Iran is currently cooperating with renowned Chinese and German energy firms in its shale gas and oil projects, a senior energy official announced on Saturday.
"We are negotiating with Germany to use their advanced technology for the hi-tech section of Lorestan shale projects," Hormuz Qalavand, the exploration director of the National Iranian Oil Company (NIOC), told FNA on Saturday.
Qalavand noted that Iran is also cooperating with a Chinese company on the hi-tech parts of its gas hydrate project in the Sea of Oman.
Iran has vast shale oil and gas reserves in the West and the South. While some market analysts believe that shale oil and gas reserves might endanger market prices for conventional oil and gas, Iran's oil minister said he does not see the situation this way.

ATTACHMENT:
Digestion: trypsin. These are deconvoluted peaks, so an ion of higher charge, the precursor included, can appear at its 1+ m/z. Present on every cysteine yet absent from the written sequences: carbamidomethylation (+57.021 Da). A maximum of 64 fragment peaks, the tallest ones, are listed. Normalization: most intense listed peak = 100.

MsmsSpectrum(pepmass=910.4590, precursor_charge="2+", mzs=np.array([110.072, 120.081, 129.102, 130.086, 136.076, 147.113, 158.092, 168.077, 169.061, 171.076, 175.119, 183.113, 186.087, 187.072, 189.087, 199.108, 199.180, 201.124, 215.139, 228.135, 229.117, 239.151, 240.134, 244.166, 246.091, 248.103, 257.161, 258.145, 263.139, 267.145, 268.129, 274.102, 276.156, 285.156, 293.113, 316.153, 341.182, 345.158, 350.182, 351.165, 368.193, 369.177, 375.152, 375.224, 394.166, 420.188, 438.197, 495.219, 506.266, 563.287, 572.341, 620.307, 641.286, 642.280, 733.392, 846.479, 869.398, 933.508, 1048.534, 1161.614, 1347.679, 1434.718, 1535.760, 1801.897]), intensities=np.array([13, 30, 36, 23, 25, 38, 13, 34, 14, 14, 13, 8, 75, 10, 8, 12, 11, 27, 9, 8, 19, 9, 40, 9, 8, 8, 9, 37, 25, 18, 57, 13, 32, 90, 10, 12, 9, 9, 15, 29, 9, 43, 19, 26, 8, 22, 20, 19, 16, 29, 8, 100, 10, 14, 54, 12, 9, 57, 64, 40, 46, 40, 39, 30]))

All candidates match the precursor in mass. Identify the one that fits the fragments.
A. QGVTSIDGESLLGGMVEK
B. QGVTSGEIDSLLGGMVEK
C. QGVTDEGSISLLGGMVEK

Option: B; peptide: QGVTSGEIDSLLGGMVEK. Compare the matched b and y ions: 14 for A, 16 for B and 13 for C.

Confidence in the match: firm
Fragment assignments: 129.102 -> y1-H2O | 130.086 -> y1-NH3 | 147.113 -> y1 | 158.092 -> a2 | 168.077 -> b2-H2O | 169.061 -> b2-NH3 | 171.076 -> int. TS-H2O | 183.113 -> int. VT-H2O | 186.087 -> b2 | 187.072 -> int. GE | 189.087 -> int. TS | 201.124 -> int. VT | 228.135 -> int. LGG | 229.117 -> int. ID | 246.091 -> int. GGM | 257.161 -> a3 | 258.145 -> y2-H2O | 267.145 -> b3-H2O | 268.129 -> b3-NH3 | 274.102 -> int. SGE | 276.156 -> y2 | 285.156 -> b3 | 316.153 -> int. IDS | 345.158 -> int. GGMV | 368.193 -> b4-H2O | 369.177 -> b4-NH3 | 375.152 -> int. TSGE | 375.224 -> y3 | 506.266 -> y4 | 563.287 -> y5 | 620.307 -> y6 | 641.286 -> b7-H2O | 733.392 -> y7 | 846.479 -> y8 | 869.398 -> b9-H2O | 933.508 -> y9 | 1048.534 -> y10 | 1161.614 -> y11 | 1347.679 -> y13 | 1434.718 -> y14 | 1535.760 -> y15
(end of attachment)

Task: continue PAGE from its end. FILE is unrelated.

In January, Iranian Oil Minister Bijan Namdar Zanganeh said he does not perceive shale or tight oil as a threat to OPEC.
Oil shale, also known as kerogen shale, is an organic-rich fine-grained sedimentary rock containing kerogen (a solid mixture of organic chemical compounds) from which liquid hydrocarbons called shale oil (not to be confused with tight oil—crude oil occurring naturally in shales) can be produced.
Shale oil is a substitute for conventional crude oil; however, extracting shale oil from oil shale is more costly than the production of conventional crude oil both financially and in terms of its environmental impact.
Deposits of oil shale occur around the world, including major deposits in the United States. Estimates of global deposits range from 4.8 to 5 trillion barrels of oil in place.